UN to host talks with UK, Germany, Qatar in Afghanistan for humanitarian aid

About 14 million Afghans are suffering from acute hunger, according to a report by the international organisation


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Published: Thu 17 Mar 2022, 8:46 AM

The United Nations along with the United Kingdom, Germany and Qatar will host an international pledging conference in Afghanistan on March 31, in support of the humanitarian response, local media reported.

People in Afghanistan facing food insecurity and malnutrition crisis and those experiencing acute hunger will touch 23 Million in March 2022, TOLO News reported citing the UN Office for the Coordination of Humanitarian Affairs’ statement.

According to the UN agency, in July 2021, the number of people suffering from acute hunger was 14 million, adding that 95 per cent of the population are not eating enough and this percentage is touching almost 100 in female-headed households.

“I urge the Member States to dig deep for the people of Afghanistan at this time and to continue their generous support for the life-saving efforts,” Secretary-General’s Deputy Special Representative, Ramiz Alakbarov was quoted as saying by TOLOnews.

“It is a figure so high that it is almost inconceivable. Yet, devastatingly, it is the harsh reality,” Alakbarov said.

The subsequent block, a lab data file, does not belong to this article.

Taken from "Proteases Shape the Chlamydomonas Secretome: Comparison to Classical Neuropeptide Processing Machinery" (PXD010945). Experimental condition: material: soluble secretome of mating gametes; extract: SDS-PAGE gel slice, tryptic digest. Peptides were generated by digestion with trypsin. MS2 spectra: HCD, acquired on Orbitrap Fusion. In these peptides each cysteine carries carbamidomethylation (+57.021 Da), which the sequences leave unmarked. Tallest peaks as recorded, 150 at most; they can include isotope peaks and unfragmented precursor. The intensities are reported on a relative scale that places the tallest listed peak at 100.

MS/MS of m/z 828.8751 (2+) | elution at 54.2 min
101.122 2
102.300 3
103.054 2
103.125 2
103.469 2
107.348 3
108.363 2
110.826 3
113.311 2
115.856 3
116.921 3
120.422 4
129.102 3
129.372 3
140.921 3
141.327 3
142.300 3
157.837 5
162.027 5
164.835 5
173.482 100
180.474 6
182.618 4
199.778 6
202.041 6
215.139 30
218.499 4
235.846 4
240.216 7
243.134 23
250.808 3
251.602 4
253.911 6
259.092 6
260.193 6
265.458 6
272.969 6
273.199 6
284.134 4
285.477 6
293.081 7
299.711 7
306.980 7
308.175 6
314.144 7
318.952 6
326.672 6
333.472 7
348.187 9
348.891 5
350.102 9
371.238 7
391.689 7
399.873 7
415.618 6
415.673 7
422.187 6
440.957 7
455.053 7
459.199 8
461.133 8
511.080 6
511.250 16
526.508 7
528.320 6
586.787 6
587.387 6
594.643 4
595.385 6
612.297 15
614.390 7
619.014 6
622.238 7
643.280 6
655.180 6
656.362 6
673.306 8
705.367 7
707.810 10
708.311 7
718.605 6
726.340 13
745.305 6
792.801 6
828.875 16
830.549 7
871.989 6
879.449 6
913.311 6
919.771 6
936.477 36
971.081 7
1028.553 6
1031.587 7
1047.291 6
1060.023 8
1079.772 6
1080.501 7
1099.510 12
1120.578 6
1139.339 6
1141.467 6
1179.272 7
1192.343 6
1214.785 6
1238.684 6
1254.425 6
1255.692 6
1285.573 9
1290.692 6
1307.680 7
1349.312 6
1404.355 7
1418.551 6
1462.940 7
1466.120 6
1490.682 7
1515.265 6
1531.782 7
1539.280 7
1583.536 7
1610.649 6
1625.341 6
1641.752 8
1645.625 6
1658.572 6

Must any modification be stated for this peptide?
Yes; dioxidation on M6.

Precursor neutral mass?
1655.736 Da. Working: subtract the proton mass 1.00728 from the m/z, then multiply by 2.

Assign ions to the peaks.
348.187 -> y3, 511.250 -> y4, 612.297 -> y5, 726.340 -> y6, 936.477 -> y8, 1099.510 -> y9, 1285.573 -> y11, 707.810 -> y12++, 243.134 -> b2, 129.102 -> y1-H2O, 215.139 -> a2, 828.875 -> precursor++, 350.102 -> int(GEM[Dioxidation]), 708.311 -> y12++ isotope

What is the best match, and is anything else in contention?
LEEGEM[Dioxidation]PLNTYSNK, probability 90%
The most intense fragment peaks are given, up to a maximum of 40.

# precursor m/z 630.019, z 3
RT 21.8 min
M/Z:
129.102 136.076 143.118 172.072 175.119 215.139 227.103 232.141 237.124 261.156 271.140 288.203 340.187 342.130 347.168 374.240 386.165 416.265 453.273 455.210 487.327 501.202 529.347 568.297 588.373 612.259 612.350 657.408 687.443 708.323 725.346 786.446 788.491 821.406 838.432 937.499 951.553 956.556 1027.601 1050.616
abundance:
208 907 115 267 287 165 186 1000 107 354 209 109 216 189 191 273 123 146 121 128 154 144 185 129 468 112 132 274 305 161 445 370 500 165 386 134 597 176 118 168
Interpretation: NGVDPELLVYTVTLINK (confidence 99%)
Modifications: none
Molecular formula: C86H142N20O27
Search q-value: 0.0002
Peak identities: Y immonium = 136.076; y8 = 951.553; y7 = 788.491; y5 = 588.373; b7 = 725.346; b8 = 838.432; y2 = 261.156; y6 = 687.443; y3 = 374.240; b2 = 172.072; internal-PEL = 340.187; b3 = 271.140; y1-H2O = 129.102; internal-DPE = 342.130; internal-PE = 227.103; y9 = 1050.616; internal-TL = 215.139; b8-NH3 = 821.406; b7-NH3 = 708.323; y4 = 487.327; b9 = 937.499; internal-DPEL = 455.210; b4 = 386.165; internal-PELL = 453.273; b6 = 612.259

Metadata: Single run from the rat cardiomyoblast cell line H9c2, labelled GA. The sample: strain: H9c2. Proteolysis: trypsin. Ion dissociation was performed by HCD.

Alakbarov painted a picture of hospital wards filled with malnourished children, many weighing at age one what an infant of six months would weigh in a developed country, with some “so weak that they are unable to move”.


Acute malnutrition rates in 28 out of 34 provinces are high with more than 3.5 million children in need of nutrition treatment support, said Alakbarov.

He explained that since mid-August, over 2,500 nutrition treatment sites across all 34 provinces, both urban and rural, have been serving 800,000 acutely malnourished children, “and we plan to reach 3.2 million affected children this year”.

“We also aim to reach one million people through vocational skills training, one million children through school feeding, and millions more people both directly and indirectly through programmes that will protect and boost the agricultural livelihoods upon which so much of the population depends,” Alakbarov added.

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